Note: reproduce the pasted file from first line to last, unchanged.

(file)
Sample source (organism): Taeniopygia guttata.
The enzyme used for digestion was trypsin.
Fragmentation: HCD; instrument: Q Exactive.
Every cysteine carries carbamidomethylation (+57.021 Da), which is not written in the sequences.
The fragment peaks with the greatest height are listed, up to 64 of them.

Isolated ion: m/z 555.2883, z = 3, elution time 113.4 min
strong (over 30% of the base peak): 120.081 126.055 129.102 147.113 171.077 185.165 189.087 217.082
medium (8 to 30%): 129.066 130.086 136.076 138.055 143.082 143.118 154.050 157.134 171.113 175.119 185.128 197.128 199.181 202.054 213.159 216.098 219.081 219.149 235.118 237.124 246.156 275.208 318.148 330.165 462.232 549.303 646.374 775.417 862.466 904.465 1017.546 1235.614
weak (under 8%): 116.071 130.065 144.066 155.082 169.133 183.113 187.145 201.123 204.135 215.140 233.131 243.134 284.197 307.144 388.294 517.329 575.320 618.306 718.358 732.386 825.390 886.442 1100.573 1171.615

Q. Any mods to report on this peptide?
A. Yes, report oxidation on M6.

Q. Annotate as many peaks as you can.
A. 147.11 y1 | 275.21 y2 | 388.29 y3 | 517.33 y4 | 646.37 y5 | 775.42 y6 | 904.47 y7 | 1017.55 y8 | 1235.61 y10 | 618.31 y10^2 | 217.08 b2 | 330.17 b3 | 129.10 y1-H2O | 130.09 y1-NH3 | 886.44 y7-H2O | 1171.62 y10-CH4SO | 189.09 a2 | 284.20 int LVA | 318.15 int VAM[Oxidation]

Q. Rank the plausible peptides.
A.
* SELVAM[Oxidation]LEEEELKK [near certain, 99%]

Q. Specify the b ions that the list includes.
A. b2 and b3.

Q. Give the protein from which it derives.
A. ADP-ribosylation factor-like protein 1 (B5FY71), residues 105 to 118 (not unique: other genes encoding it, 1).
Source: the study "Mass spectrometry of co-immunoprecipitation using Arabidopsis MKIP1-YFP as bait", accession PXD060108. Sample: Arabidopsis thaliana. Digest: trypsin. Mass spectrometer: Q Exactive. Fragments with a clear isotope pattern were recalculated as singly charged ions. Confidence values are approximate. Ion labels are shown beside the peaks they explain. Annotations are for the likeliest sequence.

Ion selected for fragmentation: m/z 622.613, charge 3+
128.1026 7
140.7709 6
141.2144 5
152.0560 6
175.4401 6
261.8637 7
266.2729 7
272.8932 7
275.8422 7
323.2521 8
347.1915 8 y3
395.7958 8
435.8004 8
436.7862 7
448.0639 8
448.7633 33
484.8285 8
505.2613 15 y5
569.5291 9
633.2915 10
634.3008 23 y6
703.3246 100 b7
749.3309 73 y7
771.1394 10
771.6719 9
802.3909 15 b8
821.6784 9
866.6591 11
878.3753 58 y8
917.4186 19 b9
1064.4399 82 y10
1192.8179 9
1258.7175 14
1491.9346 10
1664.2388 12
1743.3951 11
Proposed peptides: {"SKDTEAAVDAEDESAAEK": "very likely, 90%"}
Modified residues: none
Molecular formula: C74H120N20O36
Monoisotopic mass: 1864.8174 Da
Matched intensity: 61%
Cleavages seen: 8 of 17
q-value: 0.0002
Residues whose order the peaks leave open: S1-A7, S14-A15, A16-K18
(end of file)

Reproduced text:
Sample source (organism): Taeniopygia guttata.
The enzyme used for digestion was trypsin.
Fragmentation: HCD; instrument: Q Exactive.
Every cysteine carries carbamidomethylation (+57.021 Da), which is not written in the sequences.
The fragment peaks with the greatest height are listed, up to 64 of them.

Isolated ion: m/z 555.2883, z = 3, elution time 113.4 min
strong (over 30% of the base peak): 120.081 126.055 129.102 147.113 171.077 185.165 189.087 217.082
medium (8 to 30%): 129.066 130.086 136.076 138.055 143.082 143.118 154.050 157.134 171.113 175.119 185.128 197.128 199.181 202.054 213.159 216.098 219.081 219.149 235.118 237.124 246.156 275.208 318.148 330.165 462.232 549.303 646.374 775.417 862.466 904.465 1017.546 1235.614
weak (under 8%): 116.071 130.065 144.066 155.082 169.133 183.113 187.145 201.123 204.135 215.140 233.131 243.134 284.197 307.144 388.294 517.329 575.320 618.306 718.358 732.386 825.390 886.442 1100.573 1171.615

Q. Any mods to report on this peptide?
A. Yes, report oxidation on M6.

Q. Annotate as many peaks as you can.
A. 147.11 y1 | 275.21 y2 | 388.29 y3 | 517.33 y4 | 646.37 y5 | 775.42 y6 | 904.47 y7 | 1017.55 y8 | 1235.61 y10 | 618.31 y10^2 | 217.08 b2 | 330.17 b3 | 129.10 y1-H2O | 130.09 y1-NH3 | 886.44 y7-H2O | 1171.62 y10-CH4SO | 189.09 a2 | 284.20 int LVA | 318.15 int VAM[Oxidation]

Q. Rank the plausible peptides.
A.
* SELVAM[Oxidation]LEEEELKK [near certain, 99%]

Q. Specify the b ions that the list includes.
A. b2 and b3.

Q. Give the protein from which it derives.
A. ADP-ribosylation factor-like protein 1 (B5FY71), residues 105 to 118 (not unique: other genes encoding it, 1).
Source: the study "Mass spectrometry of co-immunoprecipitation using Arabidopsis MKIP1-YFP as bait", accession PXD060108. Sample: Arabidopsis thaliana. Digest: trypsin. Mass spectrometer: Q Exactive. Fragments with a clear isotope pattern were recalculated as singly charged ions. Confidence values are approximate. Ion labels are shown beside the peaks they explain. Annotations are for the likeliest sequence.

Ion selected for fragmentation: m/z 622.613, charge 3+
128.1026 7
140.7709 6
141.2144 5
152.0560 6
175.4401 6
261.8637 7
266.2729 7
272.8932 7
275.8422 7
323.2521 8
347.1915 8 y3
395.7958 8
435.8004 8
436.7862 7
448.0639 8
448.7633 33
484.8285 8
505.2613 15 y5
569.5291 9
633.2915 10
634.3008 23 y6
703.3246 100 b7
749.3309 73 y7
771.1394 10
771.6719 9
802.3909 15 b8
821.6784 9
866.6591 11
878.3753 58 y8
917.4186 19 b9
1064.4399 82 y10
1192.8179 9
1258.7175 14
1491.9346 10
1664.2388 12
1743.3951 11
Proposed peptides: {"SKDTEAAVDAEDESAAEK": "very likely, 90%"}
Modified residues: none
Molecular formula: C74H120N20O36
Monoisotopic mass: 1864.8174 Da
Matched intensity: 61%
Cleavages seen: 8 of 17
q-value: 0.0002
Residues whose order the peaks leave open: S1-A7, S14-A15, A16-K18